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Risking ire on Capitol Hill, Fannie Mae plots D.C. headquarters

Fannie plans to move downtown and sell its headquarters on Wisconsin Avenue. (Photographer: Joshua Roberts/Bloomberg)

Fannie Mae plans to move its headquarters into leased space downtown, and has narrowed its options to either a soon-to-be former law firm’s offices or a building planned to replace the current Washington Post headquarters on 15th Street, according to three sources familiar with the search.

Prompted by expiring leases at two of its Washington buildings, Fannie Mae announced plans over the summer to sell its headquarters buildings on Wisconsin Avenue NW and consolidate employees to a single location in D.C.

Fannie Mae executives are now in the final stages of choosing between two locations, according to the sources, who spoke about the search on the condition of anonymity because they were not authorized by the organization to discuss it.

One is a building near Metro Center, 555 12th St. NW, that will soon be vacated by the law firm Arnold & Porter. The other is a newly planned office building by Carr Properties for the property where The Washington Post currently operates. The Post plans to move to a Franklin Square building, 1301 K St. NW, in 2016 and Carr has been plotting a redevelopment to replace the newspaper’s existing offices.

A leasing broker for the 12th Street building, owned by Met Life, did not respond to a request for comment. Oliver Carr, III, chief executive of Carr Properties, also did not return requests for comment.

Andrew Wilson, a senior Fannie spokesman, issued a statement about the organization’s search:

“We have several good options in the District of Columbia for our new site. Over the next several years, we plan to consolidate Fannie Mae’s five Washington, D.C.-area office locations into a single, leased office. We have not yet made a decision or signed a lease. We are focused on making responsible real estate decisions to ensure the wise use of resources, the safety and soundness of operations, and flexibility to adapt to changes in our future workplace needs.”

Fannie Mae also closely considered moving into the first building of the Capitol Crossing project, 200 Massachusetts Ave. NW, being built above the entrance to Interstate 395. But Jeffrey I. Sussman, president of that project’s developer, Property Group Partners, said the mortgage finance company had moved on after failing to come to terms. Sussman said he was “very disappointed.”

“It’s the best alternative for them. The timing seems to be fit. Financially, it’s a very attractive deal. We’re pretty sure they’re not coming to us. And it’s hard to figure,” Sussman said.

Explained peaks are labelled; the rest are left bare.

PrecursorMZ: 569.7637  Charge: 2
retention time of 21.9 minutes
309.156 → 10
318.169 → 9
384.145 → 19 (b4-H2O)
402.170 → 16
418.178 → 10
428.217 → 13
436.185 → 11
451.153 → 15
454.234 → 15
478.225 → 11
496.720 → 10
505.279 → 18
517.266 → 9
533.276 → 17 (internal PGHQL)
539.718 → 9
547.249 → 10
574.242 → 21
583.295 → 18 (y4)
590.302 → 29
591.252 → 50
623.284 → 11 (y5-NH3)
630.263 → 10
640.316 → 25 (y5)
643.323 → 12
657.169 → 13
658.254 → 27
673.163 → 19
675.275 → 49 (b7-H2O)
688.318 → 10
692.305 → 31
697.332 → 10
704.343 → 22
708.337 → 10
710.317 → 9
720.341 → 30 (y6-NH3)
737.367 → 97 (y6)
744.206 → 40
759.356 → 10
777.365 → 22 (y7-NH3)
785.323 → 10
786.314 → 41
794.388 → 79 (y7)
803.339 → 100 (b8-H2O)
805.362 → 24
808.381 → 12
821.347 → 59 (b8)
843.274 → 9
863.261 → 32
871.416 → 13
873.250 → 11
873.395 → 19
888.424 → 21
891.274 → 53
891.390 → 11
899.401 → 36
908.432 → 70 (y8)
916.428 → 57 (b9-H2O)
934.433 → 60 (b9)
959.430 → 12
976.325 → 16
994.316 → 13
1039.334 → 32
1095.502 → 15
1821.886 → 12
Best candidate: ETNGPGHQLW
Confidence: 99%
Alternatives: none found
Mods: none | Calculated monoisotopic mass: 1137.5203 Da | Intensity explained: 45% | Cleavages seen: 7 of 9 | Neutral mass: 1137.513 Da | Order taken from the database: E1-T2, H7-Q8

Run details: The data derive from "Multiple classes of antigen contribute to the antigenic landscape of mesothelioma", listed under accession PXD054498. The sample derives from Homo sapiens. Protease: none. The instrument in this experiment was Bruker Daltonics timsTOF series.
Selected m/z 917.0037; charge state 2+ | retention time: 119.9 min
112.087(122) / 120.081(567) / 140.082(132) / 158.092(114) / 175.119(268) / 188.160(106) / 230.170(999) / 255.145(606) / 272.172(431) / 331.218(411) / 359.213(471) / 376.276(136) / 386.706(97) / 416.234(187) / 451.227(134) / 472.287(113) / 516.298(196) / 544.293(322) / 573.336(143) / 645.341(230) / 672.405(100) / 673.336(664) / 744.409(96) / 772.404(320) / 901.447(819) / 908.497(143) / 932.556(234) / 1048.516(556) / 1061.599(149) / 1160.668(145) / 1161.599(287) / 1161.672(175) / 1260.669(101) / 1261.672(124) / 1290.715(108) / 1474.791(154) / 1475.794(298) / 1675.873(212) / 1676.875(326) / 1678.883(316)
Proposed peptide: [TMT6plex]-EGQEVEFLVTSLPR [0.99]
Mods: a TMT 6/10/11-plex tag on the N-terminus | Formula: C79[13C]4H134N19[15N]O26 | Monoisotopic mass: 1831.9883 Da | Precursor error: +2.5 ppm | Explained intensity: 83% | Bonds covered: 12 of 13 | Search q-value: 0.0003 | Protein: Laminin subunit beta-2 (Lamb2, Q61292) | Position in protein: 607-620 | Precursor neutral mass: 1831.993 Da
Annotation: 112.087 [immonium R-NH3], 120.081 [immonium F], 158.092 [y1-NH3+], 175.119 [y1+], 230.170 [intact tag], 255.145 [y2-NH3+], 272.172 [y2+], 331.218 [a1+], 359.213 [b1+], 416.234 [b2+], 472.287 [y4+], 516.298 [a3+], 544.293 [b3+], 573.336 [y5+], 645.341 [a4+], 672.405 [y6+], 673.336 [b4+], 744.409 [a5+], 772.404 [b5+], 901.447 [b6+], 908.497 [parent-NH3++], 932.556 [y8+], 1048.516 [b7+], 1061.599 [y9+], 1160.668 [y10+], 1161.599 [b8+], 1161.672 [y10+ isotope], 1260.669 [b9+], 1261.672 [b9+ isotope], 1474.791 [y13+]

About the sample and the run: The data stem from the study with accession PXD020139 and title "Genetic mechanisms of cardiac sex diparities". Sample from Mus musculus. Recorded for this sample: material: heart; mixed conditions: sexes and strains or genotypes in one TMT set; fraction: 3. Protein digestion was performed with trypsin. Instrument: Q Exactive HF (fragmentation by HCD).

In addition to its headquarters at 3900 Wisconsin Ave. NW, the brick complex across from Sidwell Friends School, Fannie Mae owns 4250 Connecticut Ave. NW and 3939 Wisconsin Ave. NW. It plans to sell all of them.

The possible move comes as Congress debates dissolving or restructuring both Fannie Mae and Freddie Mac. Fannie Mae is an independent entity that, unlike government agencies, does not rely on General Services Administration to make real estate decisions. In all, it  employs 2,800 in the District, about 40 percent of the company’s workforce. The move could happen in 2016 or 2017.

The GSA and members of Congress have been pushing government agencies to move to smaller, sometimes less expensive space, such as when the National Science Foundation agreed to leave Ballston for southern Alexandria and when the Fish & Wildlife Service opted to move from Ballston to Falls Church.

Virginia Sen. Mark Warner (D) — possibly eyeing an opportunity to bring jobs to his state — questioned Fannie Mae’s interest in downtown real estate given its uncertain future at a Senate banking committee hearing last month while speaking to Mel Watt, director of the Federal Housing Finance Agency.

“Fannie Mae is in the process of entering into a long-term lease for what appears to be very expensive real estate. We’ve tried to press for some level of cost-benefit analysis. We have not gotten it,” Warner said.

“I really question the entity’s move,” Warner added. “They seem to be acting as if they assume the status quo is going 30 years forward and I think that that is at best an uncertain assumption and that I’m not sure the taxpayers are getting full value on.”

Watt responded by saying: “We are regularly in consultation with them, and actually our expectation is that it will provide much, much greater flexibility for them.”

Follow Jonathan O’Connell on Twitter: @oconnellpostbiz